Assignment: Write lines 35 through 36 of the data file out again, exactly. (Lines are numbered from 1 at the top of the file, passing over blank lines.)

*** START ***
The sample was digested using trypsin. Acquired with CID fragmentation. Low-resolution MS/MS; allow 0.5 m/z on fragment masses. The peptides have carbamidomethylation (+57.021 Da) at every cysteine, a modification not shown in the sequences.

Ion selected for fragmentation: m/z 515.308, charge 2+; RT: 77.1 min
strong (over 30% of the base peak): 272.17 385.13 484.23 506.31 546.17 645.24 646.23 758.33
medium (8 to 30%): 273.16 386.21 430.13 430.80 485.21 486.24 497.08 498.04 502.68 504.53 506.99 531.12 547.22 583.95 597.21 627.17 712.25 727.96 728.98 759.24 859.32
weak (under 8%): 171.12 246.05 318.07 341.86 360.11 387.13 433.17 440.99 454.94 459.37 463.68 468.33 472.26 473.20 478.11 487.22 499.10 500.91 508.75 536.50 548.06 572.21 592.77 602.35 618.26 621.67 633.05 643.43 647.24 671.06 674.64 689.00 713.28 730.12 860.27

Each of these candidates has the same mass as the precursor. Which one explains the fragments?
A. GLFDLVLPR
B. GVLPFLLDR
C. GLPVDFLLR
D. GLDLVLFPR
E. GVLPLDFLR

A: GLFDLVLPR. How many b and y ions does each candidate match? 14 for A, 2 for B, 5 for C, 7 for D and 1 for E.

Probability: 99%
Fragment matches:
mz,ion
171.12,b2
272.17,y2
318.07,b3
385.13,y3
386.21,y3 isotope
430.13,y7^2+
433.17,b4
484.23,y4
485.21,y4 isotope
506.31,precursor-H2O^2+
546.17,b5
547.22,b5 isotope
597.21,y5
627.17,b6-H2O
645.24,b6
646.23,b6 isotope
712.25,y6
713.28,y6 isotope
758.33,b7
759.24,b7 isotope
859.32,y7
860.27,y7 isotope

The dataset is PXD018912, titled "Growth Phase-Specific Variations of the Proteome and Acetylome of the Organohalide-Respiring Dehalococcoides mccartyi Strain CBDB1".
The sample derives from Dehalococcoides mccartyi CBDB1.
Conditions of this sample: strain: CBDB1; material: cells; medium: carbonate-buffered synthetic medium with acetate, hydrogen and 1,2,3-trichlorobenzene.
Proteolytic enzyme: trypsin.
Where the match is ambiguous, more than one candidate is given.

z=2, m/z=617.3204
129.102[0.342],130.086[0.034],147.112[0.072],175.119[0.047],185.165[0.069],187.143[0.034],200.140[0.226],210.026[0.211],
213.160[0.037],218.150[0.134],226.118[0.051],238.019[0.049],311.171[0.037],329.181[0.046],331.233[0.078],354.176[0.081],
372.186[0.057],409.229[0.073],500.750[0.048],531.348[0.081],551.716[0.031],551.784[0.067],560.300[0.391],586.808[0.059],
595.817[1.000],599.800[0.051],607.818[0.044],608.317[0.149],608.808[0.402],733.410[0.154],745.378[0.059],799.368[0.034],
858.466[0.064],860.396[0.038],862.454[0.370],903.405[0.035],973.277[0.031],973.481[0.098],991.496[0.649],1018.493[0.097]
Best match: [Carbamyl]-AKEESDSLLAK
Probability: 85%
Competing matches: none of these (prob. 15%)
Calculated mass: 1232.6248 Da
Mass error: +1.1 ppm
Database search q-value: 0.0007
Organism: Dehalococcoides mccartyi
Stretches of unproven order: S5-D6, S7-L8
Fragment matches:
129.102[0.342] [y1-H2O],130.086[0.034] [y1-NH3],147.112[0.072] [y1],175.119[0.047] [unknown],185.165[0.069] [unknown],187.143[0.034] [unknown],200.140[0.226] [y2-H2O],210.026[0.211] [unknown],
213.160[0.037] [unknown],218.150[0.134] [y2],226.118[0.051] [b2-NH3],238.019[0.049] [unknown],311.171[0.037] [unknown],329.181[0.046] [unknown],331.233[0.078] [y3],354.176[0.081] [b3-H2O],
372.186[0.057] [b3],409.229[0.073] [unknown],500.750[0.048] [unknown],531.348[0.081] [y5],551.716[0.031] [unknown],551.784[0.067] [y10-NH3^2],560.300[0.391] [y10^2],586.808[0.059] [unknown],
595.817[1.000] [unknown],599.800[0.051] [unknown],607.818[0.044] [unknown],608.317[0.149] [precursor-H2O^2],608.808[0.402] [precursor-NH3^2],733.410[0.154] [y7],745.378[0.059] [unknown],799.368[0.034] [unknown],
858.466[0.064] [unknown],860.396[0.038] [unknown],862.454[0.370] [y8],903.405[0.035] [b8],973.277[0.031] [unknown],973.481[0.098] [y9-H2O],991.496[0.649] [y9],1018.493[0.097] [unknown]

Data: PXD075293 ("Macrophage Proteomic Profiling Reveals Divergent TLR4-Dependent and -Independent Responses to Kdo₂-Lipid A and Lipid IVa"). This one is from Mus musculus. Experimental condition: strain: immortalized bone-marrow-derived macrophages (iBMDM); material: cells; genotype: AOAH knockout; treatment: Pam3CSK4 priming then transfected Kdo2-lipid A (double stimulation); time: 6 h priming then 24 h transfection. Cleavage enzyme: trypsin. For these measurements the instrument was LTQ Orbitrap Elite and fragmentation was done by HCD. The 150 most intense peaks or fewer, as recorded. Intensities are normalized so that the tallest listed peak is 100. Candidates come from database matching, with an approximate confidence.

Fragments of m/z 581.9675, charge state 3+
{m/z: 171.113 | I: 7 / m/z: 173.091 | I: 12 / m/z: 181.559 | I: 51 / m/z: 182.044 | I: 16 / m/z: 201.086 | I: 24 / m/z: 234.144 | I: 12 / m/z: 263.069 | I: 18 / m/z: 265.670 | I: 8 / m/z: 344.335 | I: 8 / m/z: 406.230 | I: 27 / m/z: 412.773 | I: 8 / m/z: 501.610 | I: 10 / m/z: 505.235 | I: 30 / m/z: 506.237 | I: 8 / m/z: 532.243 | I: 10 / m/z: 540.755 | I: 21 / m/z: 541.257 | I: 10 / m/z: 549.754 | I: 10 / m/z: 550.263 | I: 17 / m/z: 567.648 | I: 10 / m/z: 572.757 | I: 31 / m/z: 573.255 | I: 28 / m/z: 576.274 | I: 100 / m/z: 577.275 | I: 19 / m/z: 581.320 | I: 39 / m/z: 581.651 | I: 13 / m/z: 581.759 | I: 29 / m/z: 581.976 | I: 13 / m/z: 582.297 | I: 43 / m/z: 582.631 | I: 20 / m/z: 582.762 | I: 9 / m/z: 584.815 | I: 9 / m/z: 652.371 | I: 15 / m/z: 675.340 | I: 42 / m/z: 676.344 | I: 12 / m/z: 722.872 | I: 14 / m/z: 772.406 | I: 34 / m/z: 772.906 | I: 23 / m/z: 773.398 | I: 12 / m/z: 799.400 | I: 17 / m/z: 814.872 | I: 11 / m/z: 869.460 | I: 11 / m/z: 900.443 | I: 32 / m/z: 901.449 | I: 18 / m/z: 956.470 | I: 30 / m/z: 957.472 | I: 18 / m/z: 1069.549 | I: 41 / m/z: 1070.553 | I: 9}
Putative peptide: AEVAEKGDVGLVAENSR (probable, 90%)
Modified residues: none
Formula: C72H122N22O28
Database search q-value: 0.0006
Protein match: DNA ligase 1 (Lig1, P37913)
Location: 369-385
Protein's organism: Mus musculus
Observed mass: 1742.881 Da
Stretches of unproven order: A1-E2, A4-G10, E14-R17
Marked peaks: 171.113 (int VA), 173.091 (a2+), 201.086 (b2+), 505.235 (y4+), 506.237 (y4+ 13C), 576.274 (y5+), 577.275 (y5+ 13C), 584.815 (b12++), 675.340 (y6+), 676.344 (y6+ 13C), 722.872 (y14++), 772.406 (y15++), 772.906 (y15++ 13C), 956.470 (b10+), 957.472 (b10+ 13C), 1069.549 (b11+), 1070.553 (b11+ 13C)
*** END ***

759.24,b7 isotope
859.32,y7